You may be wondering why the Saurian acted in a supervisory capacity in the handling of those three distress calls; and the reason is interesting. I do not believe that three distress calls received simultaneously under exactly those conditions would be handled in that fashion to-day. They would be handled individually and simultaneously by the ships nearest the distressed vessels. In those days, tuning-out interference was much more difficult than it is to-day, for three reasons. To-day, the transmitting sets of all ships are much more sharply tuned; a variety of transmitting wavelengths is available; and receiving apparatus is much more selective. If I had not supervised all transmission very rigidly that night, no one could have worked through the jam. We were all working on six hundred meters, and our waves were very broad.
Now, all of this may sound cool and orderly, but permit me to state that there was nothing cool or orderly about the state that my mind was in. The crisis had turned me into an automatic nervous machine. I was so panicky that I had to grip the key firmly with the fingers of my right hand and hold my right elbow steady with my left hand. Nor was the state of my nerves eased by the plunging, the pitching and the corkscrewing of the Saurian, the squeaking of the woodwork, or the howl of wind and hiss of spray. My chair was lugged down to the floor, and my legs were wrapped tightly about the chair-legs or I would have been catapulted out of it.
HOW THEORY DIFFERS FROM COLD FACT
AFTER the arrangements had been made for the relief of the oil tanker and the tramp I must have sat for fifteen minutes with both hands clamped over the phones, forcing them down on my ears, trying to collect my wits. I have often imagined other operators I have known--men who are calm and cool and resourceful--going through that ordeal with a steady hand and a steady eye, logging it all up as they went along, crisply reporting each event as it occurred to the officer on watch, as a well-trained operator should do. It would be pleasant to paint a picture of myself as that sort of hero. But I wasn't a hero in any respect; I was a quaking, terrified, blundering kid, forced by circumstance into a position of tremendous responsibility that I would have eagerly shirked. Later on, in my capacity of nine-day wonder, I assumed a lofty, nonchalant pose in static rooms; looked down upon ordinary operators with a great deal of disdain, and admitted under their bombardment of questions that the emergency had found me brave and composed; but the twenty or thirty operators who were listening in within range of the Saurian that night knew me for the monumental young liar that I was! I make my confession now without the slightest embarrassment. But let us get on with the story.
The Blue Funnel reported that the captain had changed her course and was going to the rescue of the oil tanker. The Pacific Mail boat reported that she was steaming full speed to the aid of the crippled tramp. And the Nippon Yusan Kaisha reported that the fishing boat no longer responded to his calls.
The rest of the night the Jap and I devoted to trying to raise the fishing boat or any ship within short running distance. The operator of the fishing boat did not reply again. In those days some ships carried only one operator, whose duties were divided between working the radio and some other kind of ship's business. I had hoped that the operator of such a ship might listen in sometime during the night; but no one answered. We were probably still appealing for help long after the fishing boat broke into pieces.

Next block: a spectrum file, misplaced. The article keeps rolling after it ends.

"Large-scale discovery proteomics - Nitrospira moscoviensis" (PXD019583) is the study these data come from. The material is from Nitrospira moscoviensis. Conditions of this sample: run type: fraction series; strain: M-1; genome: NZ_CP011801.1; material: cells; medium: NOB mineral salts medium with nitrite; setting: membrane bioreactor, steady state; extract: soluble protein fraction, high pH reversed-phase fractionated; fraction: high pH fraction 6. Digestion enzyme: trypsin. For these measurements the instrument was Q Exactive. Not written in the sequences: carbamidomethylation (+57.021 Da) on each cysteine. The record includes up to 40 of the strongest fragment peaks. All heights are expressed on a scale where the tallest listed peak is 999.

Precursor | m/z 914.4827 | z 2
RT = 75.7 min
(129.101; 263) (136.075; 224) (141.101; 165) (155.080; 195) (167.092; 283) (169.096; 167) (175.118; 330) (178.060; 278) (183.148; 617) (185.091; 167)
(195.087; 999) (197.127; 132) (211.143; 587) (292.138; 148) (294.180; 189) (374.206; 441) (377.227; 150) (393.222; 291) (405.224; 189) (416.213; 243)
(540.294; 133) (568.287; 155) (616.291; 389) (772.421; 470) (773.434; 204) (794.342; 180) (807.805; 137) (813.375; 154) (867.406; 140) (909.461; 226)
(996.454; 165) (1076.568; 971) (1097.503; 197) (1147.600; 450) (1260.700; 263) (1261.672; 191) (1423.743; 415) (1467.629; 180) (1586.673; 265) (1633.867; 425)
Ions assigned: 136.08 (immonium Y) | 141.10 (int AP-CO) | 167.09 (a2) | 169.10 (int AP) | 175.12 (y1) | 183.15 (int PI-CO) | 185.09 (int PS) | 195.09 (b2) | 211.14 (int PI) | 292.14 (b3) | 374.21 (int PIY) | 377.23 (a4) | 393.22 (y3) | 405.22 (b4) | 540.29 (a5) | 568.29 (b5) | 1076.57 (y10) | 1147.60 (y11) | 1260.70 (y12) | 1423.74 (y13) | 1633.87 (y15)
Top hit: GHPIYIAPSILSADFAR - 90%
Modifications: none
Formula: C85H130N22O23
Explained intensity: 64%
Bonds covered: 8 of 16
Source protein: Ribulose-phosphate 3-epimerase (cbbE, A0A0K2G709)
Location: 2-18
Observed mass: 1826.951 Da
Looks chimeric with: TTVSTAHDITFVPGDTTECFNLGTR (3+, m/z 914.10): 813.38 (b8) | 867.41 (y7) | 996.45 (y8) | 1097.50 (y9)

The night was practically gone when my nerves really gave way. KPH called me and I tried to answer, but my hand would not work the key.
DID THE NIGHT SWALLOW GROPING MESSAGES?
EVERY nerve in it seemed dead--or disconnected. The thought of the fishing boat going down--that operator, with whom I had been talking, trying vainly to be of some help, probably a dead man by this time--made me limp and dizzy. I hated the sea as I have never hated it before or since. I made up my mind never to go to sea again. But I did, of course. You always do. And I hated static that night, too, more than I have ever hated it before or since. I have always thought that that man was trying to tell me something that the static would not let me hear. He kept on sending. The Jap, with his poor understanding of English, must have missed the sense of it. Did he send some message that no one received--just before his ship went to pieces? That I might have missed such a message is one reason why I have told this story to very few people. . . .
Day was breaking when I went out on deck for a breath of fresh air. The force of the gale was broken, but mountainous waves were rolling down upon us from out of the misty grayness. Spray stung my face and spattered hissing on the hot funnel. It did not seem possible that a ship as large as the Saurian could roll and plunge so and not rip apart. Every moment she staggered and thundered as waves piled completely over the peak.
The second mate came aft, lurching from one permanent object to another. He gave me a glare as he approached. He was a grizzled old timer, a relic of sailing ship days--the kind of ship's officer who thinks that wireless operators are insulting reminders of a mechanical age that is taking more and more of the kingly authority out of the hands of the men who navigate ships. He stopped near me and bawled above the wind:
"Say! What in hell are you doing away from your post? Don't you know you belong in there with those things on your head? How do you know but what ships are in trouble all over the Pacific in weather like this?"
Well, that's the life of a wireless operator. Anyhow, it was in those days. Maybe times have changed.
The fishing boat was the only complete disaster of the night. Parts of her were found floating about the sea, but none of the crew was saved. The Blue Funnel towed the tanker back into Honolulu for repairs; and the Mail boat took the crew off the freighter. She was still floating when they got away, but went down before night.
My First SOS at NMO, by Jeffrey Herman, reviews a similar crisis, about 65 years later. Herman was a Coast Guard operator at station NMO in Honolulu, Hawaii. Much is different, but much is the same--in both cases the emergency starts at 2:00 in the morning, the location is the Pacific Ocean, and communication is by Morse code on a wavelength of 600 meters (frequency of 500 kilocycles). KPH in San Francisco also makes an appearance in both accounts.